Tough times are inevitable. Wellbeing and resilience expert Lucy Hone shares the three straightforward tactics that she used to get through her darkest days.
Most of us live with a constant stream of internal statements, criticisms and commands running through our heads. But we have a choice: We don’t have to let them define us — or our days, says psychology researcher Steven Hayes. Here’s how we can disentangle ourselves.
When we’re overwhelmed by emotions, we’re usually not our best selves. We may blow up, say hurtful things or burst into tears. But what if we had a tool we could use to turn down the temperature at those times? Psychologist Marc Brackett has a helpful strategy.
It sounds paradoxical, but accepting our negative emotions will actually make us happier in the long run. Psychologist Susan David explains how.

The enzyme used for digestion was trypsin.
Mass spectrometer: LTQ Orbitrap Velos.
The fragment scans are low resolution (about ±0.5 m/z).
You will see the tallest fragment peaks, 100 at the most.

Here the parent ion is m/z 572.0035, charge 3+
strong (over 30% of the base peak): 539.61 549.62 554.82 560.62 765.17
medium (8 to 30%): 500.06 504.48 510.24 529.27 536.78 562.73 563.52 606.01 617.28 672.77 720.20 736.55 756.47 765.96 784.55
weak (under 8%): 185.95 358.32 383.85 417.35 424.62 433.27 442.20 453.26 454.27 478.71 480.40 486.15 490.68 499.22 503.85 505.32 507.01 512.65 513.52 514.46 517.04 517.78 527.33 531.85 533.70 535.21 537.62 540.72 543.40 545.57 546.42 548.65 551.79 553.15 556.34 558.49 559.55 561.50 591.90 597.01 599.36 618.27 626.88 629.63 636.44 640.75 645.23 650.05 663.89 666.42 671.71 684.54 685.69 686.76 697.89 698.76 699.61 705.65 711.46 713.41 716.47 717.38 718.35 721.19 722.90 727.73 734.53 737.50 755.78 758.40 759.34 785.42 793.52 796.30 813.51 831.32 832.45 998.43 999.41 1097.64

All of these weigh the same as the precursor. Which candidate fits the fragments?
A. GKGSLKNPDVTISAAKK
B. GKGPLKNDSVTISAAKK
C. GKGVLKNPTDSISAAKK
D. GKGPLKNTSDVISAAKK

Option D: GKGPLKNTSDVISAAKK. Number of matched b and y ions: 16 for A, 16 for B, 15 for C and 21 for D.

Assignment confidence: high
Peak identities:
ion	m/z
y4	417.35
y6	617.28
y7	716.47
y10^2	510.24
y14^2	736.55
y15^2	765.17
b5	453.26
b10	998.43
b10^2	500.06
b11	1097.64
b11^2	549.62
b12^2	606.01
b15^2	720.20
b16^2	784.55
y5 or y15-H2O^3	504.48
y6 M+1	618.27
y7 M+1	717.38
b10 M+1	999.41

Here are three common-sense tips to help you feed your hunger, not your emotions, from dietician Eve Lahijani.
Most of us know have been in its grip before — the alarm goes off, our mind starts whirring away, and before you know it, we’ve done a freefall into worry. Neuroscientist Lisa Feldman Barrett has been there, too, and she tells us how we can stop the spiral.
If you’ve ever experienced pleasure from people’s failures, well, join the rest of us. Here’s how to manage and make the most of your schadenfreude, says cultural historian Tiffany Watt Smith.